humanity. The chants herein are dedicated to Lord Vishnu, of whom Shri Krishna was an incarnation
and the elements of the universe.
Shri Yamunashtakam is a stuti on the ever benevolent goddess Yamunaji, one
of the four main “sakhis” of Lord Shri Krishna. Goddess Yamuna (the river Yamuna) is considered
to be the swaroop of bhakti as she was the first to touch the feet of Shri Krishna, while Vasudev was
taking the new born Lord from Mathura to Gokul.
It is said that this stuti instills utmost ‘Krishna Bhakti’ in the person who recites it, taking
him/her to ‘gopi-bhava’ which is considered to be the supreme bhava in Krishna Bhakti. The stuti
praises her powers and divine qualities and describes how the goddess can bless her devotees to
increase their love to Shri Krishna.
This is one of the 84 granthas (works) of the 15th century philosopher Shri
Vallabhacharya, who is believed to have realized the Lord in person.
Shri Krishna Dwadashnaam Stotra, as the name suggests describes the twelve names of the
Lord vividly. Legend says that the Lord himself recited this stotra to Arjun in the epic Mahabharata,
written by the great Mahamuni Shri Veda Vyas.
This is the ‘darshan’ of the Lord, after he has had his morning bath and is fully adorned. This darshan
starts with the very popular invocation, Govinda Damodar Madhaveti, in praise of the deity.
It is said that Pandit Jasraj regularly sings this stuti at most of his concerts and it is among
his personal favourites.
The stotra, Madhurashtakam says that everything that is related to the Lord is beautiful,
charming and inspiring. The vivid description of the adorable swaroop of Madhuradhipate i.e. the
Lord of all that is madhur (sweet), haunts one’s soul and mind as one transcends into a state of
This again is a creation of Saint Vallabhacharya (15th century).
Barha peedam is a shloka from ‘Venugeet’, featuring in the tenth chapter of the great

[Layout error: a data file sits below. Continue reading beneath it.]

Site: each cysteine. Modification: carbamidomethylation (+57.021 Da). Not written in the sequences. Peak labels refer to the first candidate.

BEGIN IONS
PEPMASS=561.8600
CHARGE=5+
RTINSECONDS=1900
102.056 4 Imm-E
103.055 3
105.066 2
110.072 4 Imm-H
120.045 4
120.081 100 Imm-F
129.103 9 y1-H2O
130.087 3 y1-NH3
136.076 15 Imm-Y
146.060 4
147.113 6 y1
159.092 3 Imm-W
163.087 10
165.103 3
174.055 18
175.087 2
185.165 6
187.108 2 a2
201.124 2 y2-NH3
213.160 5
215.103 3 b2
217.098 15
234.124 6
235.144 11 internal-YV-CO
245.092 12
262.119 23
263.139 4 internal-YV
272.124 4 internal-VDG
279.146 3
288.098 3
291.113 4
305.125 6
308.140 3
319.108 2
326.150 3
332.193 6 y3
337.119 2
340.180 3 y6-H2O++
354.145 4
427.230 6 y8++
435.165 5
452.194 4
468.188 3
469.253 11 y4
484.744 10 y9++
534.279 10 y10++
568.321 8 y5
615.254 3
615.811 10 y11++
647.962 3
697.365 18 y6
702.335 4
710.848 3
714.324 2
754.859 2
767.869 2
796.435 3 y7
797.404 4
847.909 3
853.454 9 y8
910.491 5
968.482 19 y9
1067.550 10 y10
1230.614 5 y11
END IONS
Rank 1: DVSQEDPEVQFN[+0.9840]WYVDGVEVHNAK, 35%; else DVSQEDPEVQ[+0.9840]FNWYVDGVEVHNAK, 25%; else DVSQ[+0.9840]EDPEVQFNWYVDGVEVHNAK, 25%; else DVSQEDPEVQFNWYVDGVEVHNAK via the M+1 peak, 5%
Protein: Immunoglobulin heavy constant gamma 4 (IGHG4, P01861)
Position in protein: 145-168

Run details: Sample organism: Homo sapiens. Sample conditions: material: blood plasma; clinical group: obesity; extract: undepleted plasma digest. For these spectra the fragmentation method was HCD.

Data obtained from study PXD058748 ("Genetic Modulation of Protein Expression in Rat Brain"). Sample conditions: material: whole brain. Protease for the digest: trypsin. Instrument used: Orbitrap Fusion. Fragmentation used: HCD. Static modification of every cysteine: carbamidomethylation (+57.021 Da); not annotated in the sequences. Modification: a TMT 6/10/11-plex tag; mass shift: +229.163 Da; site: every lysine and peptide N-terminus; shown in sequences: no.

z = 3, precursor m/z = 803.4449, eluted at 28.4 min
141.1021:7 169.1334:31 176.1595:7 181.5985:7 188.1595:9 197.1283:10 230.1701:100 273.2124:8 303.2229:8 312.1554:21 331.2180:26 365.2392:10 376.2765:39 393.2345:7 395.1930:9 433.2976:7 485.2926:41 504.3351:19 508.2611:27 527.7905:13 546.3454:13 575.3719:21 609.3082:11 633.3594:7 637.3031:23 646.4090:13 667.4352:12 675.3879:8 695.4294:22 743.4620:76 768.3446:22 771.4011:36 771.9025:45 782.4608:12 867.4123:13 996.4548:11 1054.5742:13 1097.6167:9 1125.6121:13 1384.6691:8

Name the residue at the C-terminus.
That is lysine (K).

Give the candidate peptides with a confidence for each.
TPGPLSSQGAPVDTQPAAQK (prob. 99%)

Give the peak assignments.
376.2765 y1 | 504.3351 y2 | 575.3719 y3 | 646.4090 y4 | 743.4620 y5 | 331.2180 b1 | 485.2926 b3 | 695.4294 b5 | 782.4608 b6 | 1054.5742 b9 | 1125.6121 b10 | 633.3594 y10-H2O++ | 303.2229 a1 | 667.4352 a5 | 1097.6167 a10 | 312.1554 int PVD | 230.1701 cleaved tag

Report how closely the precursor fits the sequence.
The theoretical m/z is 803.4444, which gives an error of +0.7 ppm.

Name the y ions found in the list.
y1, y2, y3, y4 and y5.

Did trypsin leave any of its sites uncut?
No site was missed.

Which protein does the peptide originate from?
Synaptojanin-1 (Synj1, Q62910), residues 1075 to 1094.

purana on the Lord, Shrimad Bhagvatam. The great sage, Mahamuni Vyas, wrote this. This shloka
describes the beautifully dressed Shri Krishna with his flute and vaijayanti mala (garland), as he
enters Vraj. It depicts the feeling of absolute bhakti and reverence for the Lord.
Padma Vibhushan Pandit Jasraj.
Pandit Jasraj, considered as a living legend in Indian classical music today, is undoubtedly one of it’s
most outstanding talents. He was born in 1930, in Hissar in the state of Haryana, into a musical
family. His father Pandit Motiram and elder brother Pandit Maniram were both vocalists, and it was
his brother who completed his induction into the family tradition, which is referred to as the Mewati
Panditji is blessed with the rare ability to express the essential beauty of the music in a
form that is always fresh and appealing to the listener. His incomparably rich and sensuous voice and
technical virtuosity are harnessed to a genuinely devotional spirit, making his music satisfying on many
levels. Both a traditionalist and an innovator, he places emphasis on maximising expressive power
and aesthetic relish, rather than on holding to traditional practice for its own sake.